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Synthesis of talc/Fe3O4 magnetic nanocomposites using chemical co-precipitation method

Authors Kalantari K, Ahmad MB, Shameli K, Khandanlou R

Received 5 February 2013

Accepted for publication 9 March 2013

Published 15 May 2013 Volume 2013:8(1) Pages 1817—1823


Checked for plagiarism Yes

Review by Single-blind

Peer reviewer comments 4

Katayoon Kalantari,1 Mansor Bin Ahmad,1,* Kamyar Shameli,1,2,* Roshanak Khandanlou1

1Department of Chemistry, Universiti Putra Malaysia, Serdang, Malaysia; 2Nanotechnology and Advance Materials Department, Materials and Energy Research Center, Karaj, Alborz, Karaj, Iran

*These authors contributed equally to this work

Abstract: The aim of this research was to synthesize and develop a new method for the preparation of iron oxide (Fe3O4) nanoparticles on talc layers using an environmentally friendly process. The Fe3O4 magnetic nanoparticles were synthesized using the chemical co-precipitation method on the exterior surface layer of talc mineral as a solid substrate. Ferric chloride, ferrous chloride, and sodium hydroxide were used as the Fe3O4 precursor and reducing agent in talc. The talc was suspended in deionized water, and then ferrous and ferric ions were added to this solution and stirred. After the absorption of ions on the exterior surface of talc layers, the ions were reduced with sodium hydroxide. The reaction was carried out under a nonoxidizing oxygen-free environment. There were not many changes in the interlamellar space limits (d-spacing = 0.94–0.93 nm); therefore, Fe3O4 nanoparticles formed on the exterior surface of talc, with an average size of 1.95–2.59 nm in diameter. Nanoparticles were characterized using different methods, including powder X-ray diffraction, transmission electron microscopy, emission scanning electron microscopy, energy dispersive X-ray spectroscopy, and Fourier transform infrared spectroscopy. These talc/Fe3O4 nanocomposites may have potential applications in the chemical and biological industries.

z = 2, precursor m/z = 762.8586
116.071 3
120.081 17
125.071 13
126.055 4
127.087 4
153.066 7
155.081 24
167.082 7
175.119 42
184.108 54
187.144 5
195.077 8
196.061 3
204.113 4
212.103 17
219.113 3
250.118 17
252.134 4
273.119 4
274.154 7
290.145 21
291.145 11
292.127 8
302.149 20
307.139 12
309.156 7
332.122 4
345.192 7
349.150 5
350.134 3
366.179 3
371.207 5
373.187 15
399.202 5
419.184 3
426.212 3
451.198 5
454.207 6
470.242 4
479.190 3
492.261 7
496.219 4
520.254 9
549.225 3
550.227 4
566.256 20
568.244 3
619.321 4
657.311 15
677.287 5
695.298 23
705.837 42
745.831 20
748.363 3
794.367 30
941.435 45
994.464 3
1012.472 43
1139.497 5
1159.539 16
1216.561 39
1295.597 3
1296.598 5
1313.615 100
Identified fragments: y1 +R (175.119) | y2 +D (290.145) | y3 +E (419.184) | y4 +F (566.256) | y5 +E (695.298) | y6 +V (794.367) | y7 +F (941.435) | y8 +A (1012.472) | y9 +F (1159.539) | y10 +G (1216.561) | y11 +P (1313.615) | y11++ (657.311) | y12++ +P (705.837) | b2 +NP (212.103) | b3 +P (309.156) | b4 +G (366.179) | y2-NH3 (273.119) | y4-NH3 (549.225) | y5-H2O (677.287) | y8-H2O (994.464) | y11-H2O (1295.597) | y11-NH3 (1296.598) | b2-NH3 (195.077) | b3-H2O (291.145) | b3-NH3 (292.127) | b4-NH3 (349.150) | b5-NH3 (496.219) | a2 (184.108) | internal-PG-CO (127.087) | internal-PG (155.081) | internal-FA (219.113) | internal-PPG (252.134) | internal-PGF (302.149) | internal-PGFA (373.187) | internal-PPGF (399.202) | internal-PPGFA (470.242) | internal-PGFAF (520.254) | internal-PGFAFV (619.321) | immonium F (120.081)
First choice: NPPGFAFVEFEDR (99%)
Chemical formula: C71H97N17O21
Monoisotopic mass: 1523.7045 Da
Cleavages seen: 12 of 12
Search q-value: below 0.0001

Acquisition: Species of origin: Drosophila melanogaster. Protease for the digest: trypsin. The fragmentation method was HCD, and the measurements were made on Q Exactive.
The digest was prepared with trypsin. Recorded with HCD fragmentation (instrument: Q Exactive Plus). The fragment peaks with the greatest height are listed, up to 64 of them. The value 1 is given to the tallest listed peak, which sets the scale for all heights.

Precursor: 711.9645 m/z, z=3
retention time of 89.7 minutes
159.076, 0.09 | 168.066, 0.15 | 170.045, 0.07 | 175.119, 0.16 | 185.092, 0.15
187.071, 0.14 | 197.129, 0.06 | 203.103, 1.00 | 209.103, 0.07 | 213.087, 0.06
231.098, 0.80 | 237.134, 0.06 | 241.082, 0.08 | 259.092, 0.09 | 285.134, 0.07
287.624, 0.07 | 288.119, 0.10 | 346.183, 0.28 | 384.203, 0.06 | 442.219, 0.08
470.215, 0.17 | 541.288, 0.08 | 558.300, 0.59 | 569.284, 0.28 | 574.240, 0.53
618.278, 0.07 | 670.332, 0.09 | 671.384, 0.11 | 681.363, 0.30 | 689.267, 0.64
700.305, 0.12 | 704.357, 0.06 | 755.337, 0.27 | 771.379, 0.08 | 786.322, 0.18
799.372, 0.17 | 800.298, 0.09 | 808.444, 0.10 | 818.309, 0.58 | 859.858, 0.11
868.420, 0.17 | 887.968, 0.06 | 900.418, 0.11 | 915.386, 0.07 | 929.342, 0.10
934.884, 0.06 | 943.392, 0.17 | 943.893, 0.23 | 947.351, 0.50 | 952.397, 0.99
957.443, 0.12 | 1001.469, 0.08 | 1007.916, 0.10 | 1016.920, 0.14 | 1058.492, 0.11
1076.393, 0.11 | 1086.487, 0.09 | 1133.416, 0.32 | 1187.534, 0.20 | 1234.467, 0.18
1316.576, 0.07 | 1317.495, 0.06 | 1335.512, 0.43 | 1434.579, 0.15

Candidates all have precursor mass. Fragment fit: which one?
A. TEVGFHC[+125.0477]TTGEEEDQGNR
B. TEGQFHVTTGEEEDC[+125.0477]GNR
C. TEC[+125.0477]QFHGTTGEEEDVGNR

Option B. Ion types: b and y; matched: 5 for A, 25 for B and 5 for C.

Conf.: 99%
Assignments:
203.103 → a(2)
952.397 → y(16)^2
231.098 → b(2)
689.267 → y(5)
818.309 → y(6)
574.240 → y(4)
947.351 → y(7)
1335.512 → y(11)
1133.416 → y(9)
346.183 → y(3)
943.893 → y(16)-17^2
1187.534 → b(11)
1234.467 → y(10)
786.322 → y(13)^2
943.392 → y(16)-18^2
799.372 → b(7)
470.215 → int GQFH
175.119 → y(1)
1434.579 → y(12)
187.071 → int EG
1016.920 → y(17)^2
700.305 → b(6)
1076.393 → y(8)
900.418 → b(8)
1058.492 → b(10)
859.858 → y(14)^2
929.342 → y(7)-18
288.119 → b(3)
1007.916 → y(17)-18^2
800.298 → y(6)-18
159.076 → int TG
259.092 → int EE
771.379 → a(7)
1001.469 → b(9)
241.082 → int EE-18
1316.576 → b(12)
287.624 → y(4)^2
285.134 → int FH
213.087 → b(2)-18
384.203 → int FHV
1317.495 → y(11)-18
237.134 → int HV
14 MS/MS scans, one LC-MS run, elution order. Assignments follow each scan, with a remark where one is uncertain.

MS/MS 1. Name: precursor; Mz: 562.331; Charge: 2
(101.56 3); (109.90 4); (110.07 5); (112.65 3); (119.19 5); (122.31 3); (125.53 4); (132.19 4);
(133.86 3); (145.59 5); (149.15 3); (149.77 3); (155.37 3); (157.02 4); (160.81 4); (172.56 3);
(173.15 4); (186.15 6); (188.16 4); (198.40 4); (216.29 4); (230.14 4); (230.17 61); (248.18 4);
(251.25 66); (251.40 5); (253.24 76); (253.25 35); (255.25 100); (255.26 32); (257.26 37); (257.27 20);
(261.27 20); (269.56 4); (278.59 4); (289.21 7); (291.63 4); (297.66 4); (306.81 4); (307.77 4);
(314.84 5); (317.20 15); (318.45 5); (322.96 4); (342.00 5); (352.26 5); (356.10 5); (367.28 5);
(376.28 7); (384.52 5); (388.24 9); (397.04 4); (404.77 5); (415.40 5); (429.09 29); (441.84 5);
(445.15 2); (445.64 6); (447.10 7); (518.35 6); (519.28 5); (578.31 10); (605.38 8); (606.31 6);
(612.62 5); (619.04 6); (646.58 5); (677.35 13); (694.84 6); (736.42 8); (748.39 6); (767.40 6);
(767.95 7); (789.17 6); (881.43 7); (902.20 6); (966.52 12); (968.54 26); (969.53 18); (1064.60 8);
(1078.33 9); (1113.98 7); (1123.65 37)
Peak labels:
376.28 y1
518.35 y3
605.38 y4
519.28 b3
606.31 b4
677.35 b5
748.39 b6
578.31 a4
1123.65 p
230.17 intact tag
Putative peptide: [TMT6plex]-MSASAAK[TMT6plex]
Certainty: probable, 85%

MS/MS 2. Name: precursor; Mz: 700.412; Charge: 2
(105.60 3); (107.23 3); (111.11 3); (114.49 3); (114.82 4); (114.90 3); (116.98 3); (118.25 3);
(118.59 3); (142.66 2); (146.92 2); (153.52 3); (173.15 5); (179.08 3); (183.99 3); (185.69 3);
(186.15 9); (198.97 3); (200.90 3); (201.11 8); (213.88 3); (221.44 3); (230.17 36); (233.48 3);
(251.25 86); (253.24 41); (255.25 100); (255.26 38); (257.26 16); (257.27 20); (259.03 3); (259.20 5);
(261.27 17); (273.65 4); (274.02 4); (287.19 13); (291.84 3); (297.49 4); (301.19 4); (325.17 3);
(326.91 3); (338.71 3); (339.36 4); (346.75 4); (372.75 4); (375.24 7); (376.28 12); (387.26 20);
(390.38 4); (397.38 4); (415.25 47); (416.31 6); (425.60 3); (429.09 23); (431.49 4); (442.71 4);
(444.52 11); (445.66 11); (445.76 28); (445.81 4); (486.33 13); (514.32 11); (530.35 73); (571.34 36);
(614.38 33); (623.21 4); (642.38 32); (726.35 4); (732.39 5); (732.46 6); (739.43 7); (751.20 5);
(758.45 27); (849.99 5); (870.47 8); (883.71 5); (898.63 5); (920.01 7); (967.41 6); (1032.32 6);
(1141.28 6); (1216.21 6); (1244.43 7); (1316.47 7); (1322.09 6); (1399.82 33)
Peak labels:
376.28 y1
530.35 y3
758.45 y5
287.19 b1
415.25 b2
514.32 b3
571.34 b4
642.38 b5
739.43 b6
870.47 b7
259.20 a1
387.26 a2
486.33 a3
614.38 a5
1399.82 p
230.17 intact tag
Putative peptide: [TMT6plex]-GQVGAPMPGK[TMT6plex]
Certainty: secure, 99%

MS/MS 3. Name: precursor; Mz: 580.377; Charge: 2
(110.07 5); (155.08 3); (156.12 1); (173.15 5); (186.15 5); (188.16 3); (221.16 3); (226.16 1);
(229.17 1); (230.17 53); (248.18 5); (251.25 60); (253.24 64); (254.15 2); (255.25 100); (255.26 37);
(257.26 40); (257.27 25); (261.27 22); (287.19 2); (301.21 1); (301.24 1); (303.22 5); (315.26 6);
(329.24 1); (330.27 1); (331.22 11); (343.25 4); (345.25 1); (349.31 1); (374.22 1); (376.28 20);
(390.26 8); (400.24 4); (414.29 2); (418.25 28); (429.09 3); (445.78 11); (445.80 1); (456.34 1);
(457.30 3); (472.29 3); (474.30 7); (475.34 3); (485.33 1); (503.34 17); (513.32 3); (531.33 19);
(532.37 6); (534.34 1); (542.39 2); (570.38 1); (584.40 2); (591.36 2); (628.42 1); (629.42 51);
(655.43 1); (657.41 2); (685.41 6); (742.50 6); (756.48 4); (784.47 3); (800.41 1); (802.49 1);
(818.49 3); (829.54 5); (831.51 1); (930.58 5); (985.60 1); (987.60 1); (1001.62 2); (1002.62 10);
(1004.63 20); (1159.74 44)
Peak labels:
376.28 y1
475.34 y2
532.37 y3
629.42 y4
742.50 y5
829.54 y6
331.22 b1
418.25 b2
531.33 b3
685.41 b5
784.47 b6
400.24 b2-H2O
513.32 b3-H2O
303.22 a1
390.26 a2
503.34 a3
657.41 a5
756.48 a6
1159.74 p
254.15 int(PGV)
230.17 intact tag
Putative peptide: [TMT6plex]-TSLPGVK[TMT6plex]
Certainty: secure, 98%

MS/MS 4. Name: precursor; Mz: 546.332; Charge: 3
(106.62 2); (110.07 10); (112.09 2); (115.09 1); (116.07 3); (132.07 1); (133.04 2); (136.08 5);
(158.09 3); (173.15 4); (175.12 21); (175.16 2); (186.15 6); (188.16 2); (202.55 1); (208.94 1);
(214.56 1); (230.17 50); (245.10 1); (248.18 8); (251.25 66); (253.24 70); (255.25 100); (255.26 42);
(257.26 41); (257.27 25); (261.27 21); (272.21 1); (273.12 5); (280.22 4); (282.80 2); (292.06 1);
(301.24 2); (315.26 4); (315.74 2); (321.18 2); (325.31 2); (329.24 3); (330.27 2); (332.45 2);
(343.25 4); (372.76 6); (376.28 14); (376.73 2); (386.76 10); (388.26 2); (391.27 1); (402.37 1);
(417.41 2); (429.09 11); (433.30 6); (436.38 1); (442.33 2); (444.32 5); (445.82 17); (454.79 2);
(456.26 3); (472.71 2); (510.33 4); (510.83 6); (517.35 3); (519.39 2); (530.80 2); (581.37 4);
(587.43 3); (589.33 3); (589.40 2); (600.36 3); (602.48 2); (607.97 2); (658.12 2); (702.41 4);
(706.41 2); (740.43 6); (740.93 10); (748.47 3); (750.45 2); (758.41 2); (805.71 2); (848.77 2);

Keywords: nanocomposites, Fe3O4 nanoparticles, talc, powder X-ray diffraction, scanning electron microscopy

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